by Michael Pacholski

This lone blue building at 4.00 a.m.,
with a light in a second floor oval window
and a lost faun that seems
just for a scampering moment
to light and bless the place
This streetlight that silhouettes me
– the only one on in a storm-hit block –
At four a.m. and one one hundredth
an elderly woman waves at me from the window
with a look as though she seems to recognize
a passing transcendence in my skin
To her, am I now her son?
Have I been lost to her all this time
Did I leave just a moment ago
returning now from fog
war, brothel, school or heaven?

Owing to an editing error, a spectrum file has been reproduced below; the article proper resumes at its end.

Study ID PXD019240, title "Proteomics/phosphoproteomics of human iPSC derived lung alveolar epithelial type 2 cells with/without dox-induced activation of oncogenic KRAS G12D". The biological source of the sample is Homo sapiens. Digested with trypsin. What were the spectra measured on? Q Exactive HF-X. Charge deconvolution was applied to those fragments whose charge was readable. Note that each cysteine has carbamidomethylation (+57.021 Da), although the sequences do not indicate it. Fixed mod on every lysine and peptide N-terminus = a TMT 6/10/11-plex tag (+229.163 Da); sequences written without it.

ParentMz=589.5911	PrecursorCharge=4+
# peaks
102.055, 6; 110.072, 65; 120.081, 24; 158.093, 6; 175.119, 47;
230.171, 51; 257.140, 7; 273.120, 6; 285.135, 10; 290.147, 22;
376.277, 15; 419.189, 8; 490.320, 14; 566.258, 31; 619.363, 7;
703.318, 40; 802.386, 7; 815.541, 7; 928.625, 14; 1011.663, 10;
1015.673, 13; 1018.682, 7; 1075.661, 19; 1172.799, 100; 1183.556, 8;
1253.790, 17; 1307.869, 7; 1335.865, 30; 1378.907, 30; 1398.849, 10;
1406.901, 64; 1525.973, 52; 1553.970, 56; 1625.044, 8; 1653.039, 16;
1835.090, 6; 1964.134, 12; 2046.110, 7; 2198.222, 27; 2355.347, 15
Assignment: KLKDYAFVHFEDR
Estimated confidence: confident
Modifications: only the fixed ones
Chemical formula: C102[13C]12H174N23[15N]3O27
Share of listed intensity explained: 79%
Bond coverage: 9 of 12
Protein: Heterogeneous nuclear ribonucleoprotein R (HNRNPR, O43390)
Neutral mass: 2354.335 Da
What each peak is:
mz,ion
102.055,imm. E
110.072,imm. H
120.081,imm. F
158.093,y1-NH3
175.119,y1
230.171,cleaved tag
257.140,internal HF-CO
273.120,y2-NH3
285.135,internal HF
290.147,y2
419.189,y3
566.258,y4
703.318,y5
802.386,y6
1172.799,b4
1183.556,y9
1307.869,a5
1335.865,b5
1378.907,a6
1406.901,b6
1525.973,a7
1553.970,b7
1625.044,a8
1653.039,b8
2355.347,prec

Is that the reason for the tire
and the spin out in the ditch?
Who made the tire and went home early, sick perhaps
and who fashioned these shoddy atoms of cement and lukewarm rain
just so I could stand at just the right angle
with this proper formula of shadow
and she could see in me, in this moment
whatever trace of soul she needed
and the last of the flickering halogen
could somehow mold for her a smile
an afterthought within her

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